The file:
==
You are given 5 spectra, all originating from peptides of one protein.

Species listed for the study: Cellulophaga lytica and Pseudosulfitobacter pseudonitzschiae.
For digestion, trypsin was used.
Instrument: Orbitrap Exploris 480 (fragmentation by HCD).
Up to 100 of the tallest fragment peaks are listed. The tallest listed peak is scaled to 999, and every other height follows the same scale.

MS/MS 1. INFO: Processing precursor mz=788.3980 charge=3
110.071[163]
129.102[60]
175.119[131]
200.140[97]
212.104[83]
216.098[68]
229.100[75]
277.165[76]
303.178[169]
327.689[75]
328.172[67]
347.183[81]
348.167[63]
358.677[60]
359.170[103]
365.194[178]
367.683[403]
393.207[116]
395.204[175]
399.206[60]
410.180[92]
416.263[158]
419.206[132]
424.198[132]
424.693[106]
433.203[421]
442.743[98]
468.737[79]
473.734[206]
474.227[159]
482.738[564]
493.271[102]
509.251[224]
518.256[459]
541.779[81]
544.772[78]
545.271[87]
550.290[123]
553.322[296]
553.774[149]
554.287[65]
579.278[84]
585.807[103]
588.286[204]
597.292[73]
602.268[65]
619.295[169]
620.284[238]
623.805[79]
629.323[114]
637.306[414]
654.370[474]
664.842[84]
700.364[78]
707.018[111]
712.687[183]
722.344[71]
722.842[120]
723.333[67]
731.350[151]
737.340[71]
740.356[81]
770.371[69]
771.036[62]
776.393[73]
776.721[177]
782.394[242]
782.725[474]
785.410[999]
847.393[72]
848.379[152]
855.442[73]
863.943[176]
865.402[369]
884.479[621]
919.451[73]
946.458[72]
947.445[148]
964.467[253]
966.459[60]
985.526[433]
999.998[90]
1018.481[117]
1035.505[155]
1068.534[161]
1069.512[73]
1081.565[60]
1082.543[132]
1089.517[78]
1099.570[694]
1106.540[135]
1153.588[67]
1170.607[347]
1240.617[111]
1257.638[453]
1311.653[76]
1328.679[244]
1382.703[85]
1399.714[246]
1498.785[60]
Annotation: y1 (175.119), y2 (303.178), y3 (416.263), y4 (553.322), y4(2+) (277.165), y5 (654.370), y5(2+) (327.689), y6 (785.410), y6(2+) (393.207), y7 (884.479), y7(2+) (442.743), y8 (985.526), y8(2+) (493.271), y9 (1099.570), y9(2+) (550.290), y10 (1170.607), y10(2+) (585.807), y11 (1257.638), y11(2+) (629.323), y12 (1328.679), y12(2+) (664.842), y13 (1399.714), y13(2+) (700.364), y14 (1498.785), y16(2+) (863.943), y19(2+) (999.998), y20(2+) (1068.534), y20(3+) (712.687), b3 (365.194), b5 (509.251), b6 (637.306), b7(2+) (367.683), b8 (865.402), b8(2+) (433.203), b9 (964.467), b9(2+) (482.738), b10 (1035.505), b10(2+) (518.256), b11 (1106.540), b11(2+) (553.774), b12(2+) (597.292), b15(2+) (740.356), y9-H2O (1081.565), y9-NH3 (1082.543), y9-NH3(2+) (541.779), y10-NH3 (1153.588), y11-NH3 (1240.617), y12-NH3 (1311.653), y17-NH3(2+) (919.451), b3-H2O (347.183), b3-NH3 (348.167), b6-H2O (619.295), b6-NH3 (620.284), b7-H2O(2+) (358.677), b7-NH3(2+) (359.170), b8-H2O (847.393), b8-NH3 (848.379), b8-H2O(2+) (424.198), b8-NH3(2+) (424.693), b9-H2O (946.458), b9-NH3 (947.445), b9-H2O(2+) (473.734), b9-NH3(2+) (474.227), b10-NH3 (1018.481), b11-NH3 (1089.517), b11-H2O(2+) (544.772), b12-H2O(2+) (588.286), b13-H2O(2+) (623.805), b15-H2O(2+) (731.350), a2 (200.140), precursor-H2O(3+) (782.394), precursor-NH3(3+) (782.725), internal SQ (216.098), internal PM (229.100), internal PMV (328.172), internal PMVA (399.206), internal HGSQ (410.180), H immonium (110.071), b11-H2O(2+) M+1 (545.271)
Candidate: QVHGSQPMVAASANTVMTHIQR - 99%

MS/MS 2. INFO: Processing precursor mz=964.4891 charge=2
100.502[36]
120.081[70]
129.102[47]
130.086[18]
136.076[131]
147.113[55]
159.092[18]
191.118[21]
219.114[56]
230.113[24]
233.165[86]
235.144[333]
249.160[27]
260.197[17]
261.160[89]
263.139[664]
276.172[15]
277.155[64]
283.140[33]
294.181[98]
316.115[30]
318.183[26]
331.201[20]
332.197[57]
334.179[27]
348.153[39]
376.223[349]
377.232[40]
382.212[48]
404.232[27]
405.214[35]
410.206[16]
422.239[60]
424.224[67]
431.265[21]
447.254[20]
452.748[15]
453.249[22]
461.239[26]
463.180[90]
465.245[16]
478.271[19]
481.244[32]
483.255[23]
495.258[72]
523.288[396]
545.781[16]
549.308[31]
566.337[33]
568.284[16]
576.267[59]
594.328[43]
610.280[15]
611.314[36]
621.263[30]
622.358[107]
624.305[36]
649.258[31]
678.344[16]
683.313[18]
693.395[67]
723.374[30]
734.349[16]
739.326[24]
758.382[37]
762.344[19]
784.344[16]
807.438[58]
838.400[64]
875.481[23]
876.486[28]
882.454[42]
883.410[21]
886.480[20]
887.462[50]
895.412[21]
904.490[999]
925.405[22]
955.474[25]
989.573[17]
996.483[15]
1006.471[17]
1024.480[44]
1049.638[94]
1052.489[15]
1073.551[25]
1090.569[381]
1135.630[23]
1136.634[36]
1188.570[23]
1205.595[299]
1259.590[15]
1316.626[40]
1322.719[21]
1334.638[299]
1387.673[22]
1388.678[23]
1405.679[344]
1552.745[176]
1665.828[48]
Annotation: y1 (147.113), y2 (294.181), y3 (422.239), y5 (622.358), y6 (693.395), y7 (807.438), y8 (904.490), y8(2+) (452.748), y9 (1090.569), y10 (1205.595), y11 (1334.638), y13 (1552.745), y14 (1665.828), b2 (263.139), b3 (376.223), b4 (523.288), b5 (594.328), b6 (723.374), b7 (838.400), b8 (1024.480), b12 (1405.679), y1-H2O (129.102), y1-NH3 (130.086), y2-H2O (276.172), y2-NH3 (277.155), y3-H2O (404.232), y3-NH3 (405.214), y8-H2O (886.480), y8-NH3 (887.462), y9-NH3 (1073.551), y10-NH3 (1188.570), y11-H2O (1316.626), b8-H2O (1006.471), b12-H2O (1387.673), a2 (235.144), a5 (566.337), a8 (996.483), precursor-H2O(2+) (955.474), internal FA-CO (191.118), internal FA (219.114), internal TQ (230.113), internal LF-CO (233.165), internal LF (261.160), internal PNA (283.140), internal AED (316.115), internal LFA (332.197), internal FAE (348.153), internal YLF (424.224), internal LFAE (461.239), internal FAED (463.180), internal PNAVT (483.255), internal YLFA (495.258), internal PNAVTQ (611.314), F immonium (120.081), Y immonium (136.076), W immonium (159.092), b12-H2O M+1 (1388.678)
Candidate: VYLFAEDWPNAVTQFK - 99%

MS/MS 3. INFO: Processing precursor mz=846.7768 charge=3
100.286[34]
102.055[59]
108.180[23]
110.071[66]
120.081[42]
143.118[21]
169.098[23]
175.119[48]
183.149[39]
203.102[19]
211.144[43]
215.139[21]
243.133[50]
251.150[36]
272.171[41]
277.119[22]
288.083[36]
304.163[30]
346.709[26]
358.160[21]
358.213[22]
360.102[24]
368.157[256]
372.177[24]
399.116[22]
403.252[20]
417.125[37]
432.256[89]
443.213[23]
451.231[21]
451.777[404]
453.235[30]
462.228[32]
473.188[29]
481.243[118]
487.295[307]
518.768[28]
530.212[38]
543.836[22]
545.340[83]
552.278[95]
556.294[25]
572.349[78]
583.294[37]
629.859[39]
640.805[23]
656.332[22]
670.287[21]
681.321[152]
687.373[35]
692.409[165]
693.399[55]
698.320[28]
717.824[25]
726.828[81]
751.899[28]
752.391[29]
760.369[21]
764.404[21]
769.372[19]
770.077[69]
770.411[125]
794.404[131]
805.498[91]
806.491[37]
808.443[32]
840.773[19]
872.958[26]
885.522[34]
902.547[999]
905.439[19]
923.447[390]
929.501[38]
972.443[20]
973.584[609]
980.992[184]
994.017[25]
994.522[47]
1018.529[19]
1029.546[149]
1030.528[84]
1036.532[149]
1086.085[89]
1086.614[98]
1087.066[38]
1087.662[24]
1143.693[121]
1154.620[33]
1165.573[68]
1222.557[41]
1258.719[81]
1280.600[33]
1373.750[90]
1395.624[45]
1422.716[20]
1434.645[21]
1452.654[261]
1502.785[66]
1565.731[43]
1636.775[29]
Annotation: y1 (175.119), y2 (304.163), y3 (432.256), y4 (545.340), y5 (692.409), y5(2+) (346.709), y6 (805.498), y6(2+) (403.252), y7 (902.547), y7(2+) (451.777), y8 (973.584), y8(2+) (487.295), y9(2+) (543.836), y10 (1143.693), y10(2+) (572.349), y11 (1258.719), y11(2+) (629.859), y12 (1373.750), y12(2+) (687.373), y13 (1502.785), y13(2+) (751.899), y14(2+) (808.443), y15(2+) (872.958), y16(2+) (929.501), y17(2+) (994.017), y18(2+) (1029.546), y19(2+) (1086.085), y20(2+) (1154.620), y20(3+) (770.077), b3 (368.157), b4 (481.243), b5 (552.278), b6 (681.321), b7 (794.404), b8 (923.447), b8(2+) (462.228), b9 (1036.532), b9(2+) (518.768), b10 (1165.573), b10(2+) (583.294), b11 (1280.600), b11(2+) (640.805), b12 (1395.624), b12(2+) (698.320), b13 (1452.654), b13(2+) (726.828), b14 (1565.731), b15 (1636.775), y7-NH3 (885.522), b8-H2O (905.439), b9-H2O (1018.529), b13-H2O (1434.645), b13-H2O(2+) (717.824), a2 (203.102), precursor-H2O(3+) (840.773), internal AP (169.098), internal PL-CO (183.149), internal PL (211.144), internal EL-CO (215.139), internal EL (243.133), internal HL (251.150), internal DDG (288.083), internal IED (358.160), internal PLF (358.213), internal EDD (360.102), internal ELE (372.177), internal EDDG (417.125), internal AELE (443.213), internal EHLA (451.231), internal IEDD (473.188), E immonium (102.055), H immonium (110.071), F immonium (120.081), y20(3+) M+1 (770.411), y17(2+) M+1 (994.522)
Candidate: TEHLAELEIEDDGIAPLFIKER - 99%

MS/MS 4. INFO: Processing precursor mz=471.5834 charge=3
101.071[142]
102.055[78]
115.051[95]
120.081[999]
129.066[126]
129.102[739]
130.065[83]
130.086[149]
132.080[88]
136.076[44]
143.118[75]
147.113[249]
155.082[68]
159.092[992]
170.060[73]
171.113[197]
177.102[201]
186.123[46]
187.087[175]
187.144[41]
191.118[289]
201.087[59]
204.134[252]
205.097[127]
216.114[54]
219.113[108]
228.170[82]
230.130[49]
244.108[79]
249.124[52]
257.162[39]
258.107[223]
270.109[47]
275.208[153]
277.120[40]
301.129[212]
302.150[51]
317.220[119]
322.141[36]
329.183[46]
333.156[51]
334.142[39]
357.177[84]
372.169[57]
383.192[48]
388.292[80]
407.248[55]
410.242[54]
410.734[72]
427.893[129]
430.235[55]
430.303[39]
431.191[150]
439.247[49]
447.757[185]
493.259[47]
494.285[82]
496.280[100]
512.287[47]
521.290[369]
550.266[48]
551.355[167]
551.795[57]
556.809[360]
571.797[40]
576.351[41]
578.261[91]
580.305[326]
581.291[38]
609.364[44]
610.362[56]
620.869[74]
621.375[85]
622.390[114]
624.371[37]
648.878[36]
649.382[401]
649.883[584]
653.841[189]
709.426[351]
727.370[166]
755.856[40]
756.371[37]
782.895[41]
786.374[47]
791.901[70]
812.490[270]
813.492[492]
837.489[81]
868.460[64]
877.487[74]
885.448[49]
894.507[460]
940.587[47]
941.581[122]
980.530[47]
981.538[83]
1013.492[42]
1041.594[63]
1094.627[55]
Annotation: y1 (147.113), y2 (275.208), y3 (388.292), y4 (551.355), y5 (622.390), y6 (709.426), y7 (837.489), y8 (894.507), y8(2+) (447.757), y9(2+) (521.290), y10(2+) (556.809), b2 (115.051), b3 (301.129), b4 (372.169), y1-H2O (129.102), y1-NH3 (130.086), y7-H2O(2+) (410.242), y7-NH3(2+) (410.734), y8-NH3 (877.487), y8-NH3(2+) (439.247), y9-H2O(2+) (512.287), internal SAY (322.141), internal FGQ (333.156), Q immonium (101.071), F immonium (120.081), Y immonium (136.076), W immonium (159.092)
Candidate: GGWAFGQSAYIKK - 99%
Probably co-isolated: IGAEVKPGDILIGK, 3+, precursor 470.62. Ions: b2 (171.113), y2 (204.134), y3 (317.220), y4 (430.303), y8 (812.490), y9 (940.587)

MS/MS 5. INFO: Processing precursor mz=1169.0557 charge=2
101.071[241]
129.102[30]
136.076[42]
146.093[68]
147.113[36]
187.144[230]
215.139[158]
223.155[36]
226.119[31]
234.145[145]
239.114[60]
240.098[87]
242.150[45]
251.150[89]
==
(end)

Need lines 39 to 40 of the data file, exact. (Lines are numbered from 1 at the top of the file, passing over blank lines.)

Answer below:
509.251[224]
518.256[459]